In the New Bern Riverfront Convention Center, the NC Symphony and Grant Llewellyn, the orchestra’s Music Director and Conductor, were joined by Benjamin Grosvenor, piano, in a hefty evening of all-French music.

The program opened with the great piece of program music, Paul Dukas’ “Sorcerer’s Apprentice.” This sinister piece is a perfect Halloween overture for a town awash in the excesses of the Ghost Walk. Of particular note were the harp playing and the excellence of the very demanding oboe part. There was a lot of good bassoon work, too. I also noticed with favor the poignant viola solo, played in a way to bring to mind the operatic vocal style of the nineteenth century, in which “every note is a sob.” The powerful effect of the orchestra’s presence in the room served to remind once again that live music, like local food, is thousands of miles fresher.

Hearing this music without the distraction of the Disney images demonstrates just how powerful and horribly noir Dukas’ imagery is. If the story were not known to us, what invented story would be ghastly enough for this music?

As I listened to Grosvenor and the orchestra in the Chopin Piano Concerto 1 in E minor, Op. 11, I was writing my review a little in my head. It was my intention at that time (and my preference now) not to mention that Benjamin Grosvenor is fifteen years old. But I need to state his age in order to explain why such a pleasantly large number of young piano students were in the audience on scholarship from a NCS media sponsor, the New Bern Sun Journal. The young lady in front of me listened attentively to Grosvenor, applauded vigorously at the appropriate time, and moved to the aisle to see him better during his bows. It is very good to see that young people are still being encouraged to make music using some instrument other than an iPod.

The reason I would prefer not to mention Grosvenor’s age is that it’s simply not a part of the equation. It’s clear that his appeal is not that he can play the piano at all but that he plays it well, and to the standard demanded by the music. He inspired me to think, “He’s good!” and not, “He’s not bad for 15.”

Having said his age doesn’t matter; it’s nice to be able to report that he came on stage with teenage aplomb, not teenage swagger. May that gentle gift go with him his whole life long!

Chopin is early enough not to be contaminated by the Russian school but to have served as their inspiration. In the first movement, an allegro maestoso, the violins sang deliciously in the part before the piano enters for the first time. Grosvenor exploited the piano with great skill and competence. He is able to play well from ppp to FFF and everywhere in between.

In the second movement, Romanze: larghetto, the hall’s acoustics allowed even the softest of Grosvenor’s notes to be completely audible. His touch can be light, delicate, and yet fully intentional. He is equally at home when using the piano as a violent percussion instrument. Llewellyn and Grosvenor maintained excellent eye contact at all times, with the easy intimacy of two equals chatting over the teacups. In the third movement, Rondo: vivace, early on Grosvenor seemed to ask for a faster pace than Llewellyn had begun with, and Llewellyn immediately obliged, somewhat to the exigency of the orchestra. In spite of the pace, Grosvenor executed the long runs flawlessly.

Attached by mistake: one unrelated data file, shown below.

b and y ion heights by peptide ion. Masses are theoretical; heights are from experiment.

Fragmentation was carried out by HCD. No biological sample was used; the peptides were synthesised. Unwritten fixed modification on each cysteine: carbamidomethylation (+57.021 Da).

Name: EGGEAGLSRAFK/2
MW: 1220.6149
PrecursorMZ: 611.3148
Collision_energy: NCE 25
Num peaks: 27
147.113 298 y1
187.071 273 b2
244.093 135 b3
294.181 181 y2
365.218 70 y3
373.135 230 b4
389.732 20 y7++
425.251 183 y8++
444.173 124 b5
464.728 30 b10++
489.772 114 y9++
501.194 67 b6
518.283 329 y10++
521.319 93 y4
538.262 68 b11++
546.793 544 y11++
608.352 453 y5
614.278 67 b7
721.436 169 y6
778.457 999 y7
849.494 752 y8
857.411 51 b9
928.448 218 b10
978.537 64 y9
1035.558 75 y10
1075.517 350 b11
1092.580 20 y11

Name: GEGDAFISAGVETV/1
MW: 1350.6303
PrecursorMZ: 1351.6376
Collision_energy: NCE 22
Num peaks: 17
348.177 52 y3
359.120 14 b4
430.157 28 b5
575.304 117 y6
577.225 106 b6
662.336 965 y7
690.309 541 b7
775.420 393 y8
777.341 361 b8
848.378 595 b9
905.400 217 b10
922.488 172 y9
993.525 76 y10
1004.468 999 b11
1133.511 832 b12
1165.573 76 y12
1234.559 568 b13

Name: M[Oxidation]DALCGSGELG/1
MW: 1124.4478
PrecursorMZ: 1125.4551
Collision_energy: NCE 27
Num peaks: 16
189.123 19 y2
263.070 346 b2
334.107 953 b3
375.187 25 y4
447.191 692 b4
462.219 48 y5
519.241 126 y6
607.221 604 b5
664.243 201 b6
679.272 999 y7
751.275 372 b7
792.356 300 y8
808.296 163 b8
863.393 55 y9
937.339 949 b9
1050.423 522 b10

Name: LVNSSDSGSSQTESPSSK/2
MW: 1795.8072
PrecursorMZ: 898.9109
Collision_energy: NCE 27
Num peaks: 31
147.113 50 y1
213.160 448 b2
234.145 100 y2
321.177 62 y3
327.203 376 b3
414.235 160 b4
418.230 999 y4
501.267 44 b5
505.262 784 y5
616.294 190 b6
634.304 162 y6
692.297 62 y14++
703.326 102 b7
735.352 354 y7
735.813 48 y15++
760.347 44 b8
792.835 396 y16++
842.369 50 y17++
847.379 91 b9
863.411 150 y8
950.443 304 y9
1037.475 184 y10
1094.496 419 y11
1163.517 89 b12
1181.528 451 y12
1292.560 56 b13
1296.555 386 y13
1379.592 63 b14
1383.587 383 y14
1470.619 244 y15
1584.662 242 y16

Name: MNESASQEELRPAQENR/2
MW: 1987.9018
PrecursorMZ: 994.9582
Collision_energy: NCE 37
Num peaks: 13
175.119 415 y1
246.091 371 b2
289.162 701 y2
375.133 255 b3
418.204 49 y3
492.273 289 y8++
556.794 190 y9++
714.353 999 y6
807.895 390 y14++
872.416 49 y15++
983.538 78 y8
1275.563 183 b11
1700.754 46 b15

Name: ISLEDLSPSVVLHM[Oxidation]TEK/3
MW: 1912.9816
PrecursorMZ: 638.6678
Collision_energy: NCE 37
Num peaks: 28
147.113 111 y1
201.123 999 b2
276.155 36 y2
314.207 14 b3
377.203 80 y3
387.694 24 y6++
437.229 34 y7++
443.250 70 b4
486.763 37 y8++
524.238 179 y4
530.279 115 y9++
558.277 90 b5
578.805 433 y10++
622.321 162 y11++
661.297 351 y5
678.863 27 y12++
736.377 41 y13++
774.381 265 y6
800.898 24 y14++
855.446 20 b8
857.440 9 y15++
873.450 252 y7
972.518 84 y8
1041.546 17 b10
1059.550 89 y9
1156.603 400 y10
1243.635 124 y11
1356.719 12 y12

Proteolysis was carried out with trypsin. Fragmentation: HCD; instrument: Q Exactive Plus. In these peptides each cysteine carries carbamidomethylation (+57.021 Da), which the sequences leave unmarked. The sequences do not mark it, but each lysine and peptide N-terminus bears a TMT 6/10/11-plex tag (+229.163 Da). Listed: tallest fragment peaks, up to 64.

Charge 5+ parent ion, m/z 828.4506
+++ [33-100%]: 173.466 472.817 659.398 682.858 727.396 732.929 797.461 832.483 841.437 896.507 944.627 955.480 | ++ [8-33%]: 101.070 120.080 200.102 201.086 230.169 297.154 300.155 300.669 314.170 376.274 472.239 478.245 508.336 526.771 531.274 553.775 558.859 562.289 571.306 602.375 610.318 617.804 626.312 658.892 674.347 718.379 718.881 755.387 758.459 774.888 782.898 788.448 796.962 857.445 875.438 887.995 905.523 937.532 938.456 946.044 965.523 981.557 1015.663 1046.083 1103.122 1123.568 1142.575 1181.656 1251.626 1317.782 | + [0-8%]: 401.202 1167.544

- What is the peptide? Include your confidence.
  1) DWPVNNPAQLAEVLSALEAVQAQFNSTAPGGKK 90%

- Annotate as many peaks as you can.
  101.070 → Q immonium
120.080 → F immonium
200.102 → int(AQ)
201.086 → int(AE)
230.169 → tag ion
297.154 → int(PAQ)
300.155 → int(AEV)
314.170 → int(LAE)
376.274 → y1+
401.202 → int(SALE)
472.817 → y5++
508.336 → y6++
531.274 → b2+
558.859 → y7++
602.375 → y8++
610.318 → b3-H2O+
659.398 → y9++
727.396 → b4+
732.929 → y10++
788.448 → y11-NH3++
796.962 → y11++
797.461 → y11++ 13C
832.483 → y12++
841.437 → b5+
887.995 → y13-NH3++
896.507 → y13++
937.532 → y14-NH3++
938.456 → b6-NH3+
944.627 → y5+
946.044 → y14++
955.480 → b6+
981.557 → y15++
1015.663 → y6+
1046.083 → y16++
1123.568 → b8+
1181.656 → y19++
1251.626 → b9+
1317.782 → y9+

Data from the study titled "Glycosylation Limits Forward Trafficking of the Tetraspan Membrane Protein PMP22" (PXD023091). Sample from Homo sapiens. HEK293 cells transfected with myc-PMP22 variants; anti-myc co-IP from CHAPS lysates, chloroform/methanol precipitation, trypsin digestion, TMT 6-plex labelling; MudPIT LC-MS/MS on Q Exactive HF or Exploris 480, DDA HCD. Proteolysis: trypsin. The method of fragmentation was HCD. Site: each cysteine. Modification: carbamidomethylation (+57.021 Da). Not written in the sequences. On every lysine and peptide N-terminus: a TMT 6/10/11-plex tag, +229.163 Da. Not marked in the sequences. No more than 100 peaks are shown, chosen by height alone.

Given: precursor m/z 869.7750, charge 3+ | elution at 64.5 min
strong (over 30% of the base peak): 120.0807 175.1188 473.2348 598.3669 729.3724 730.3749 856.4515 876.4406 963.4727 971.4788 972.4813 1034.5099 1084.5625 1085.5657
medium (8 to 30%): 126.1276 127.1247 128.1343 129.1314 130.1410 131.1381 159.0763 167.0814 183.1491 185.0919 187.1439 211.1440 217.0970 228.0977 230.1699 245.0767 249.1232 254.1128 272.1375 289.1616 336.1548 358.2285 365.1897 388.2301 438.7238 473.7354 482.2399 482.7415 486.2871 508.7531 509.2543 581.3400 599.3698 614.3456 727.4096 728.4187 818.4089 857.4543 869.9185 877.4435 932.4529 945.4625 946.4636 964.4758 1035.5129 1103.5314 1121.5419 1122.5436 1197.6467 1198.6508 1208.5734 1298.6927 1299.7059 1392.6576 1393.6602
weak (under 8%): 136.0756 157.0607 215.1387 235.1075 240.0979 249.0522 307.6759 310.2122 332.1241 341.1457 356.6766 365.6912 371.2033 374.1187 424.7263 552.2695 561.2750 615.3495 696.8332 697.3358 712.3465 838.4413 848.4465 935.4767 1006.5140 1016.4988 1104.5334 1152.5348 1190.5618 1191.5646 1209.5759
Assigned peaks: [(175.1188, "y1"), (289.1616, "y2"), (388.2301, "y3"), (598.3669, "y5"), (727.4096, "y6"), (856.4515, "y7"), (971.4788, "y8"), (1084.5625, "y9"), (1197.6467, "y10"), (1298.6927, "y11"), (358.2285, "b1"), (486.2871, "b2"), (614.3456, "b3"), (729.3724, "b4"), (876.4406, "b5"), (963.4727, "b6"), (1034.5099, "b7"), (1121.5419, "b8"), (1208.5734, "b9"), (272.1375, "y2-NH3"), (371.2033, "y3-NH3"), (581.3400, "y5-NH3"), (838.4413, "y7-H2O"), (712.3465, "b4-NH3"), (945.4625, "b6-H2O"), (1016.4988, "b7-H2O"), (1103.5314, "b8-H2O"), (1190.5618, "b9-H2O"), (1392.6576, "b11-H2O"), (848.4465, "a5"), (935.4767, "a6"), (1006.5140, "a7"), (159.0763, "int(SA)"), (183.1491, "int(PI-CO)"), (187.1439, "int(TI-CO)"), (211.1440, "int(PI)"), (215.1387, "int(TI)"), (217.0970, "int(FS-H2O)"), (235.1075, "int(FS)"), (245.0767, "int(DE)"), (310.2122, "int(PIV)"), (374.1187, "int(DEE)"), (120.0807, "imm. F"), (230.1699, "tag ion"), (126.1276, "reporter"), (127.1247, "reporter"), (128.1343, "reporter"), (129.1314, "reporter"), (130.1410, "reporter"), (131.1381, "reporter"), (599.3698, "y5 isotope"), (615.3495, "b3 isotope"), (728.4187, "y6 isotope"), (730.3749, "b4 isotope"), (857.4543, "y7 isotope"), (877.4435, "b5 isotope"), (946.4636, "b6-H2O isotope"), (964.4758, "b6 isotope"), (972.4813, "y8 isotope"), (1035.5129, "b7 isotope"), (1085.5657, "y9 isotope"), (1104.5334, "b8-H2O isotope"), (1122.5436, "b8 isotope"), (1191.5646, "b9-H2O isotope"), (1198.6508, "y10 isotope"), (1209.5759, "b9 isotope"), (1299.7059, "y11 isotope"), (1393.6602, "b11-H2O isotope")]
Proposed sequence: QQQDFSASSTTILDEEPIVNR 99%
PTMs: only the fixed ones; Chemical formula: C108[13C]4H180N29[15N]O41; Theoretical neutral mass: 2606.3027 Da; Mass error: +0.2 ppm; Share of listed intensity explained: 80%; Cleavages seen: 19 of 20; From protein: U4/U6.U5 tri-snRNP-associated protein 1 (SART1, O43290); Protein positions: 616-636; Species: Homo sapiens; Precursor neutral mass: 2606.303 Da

To the obvious delight of the audience, Grosvenor played two encores and received a total of three standing ovations. After intermission, Maestro Llewellyn kindly identified the encores: the last movement from Saint-Saëns’ Carnival of the Animals in a “devilish arrangement by some Frenchman” and Gershwin’s “Love Walked In” in an arrangement by an early friend of the NCS, Percy Grainger.

There was an extremely long intermission while the Steinway was being moved off stage. I am not sure what unspoken rule of nineteenth-century concert etiquette requires that the piano go away; other instruments stay on stage — there was a French horn (or a spittoon stood on edge) that stayed on the back of the stage through the entire concert.

The final piece of the evening, César Franck’s Symphony in D Minor, was long and loud. Taken as choreography, Maestro Llewellyn’s conducting style is prosaic to say the least, but the results he achieves with the orchestra leave nothing, absolutely nothing, to be desired. The NCS played the Franck even better than perhaps it deserved. In the second movement, the lament of the oboe was appropriately played in what I would call an “intentionally rough” style, quite in contrast to (for example) the “quacking duck” style needed in Brandenburg I. The strings were especially effective in the pizzicato passages.

During his tenure, Maestro Llewellyn has worked wonders with the NCS. A huge debt of gratitude is due the local New Bern sponsors for helping bring this good live music to eastern North Carolina.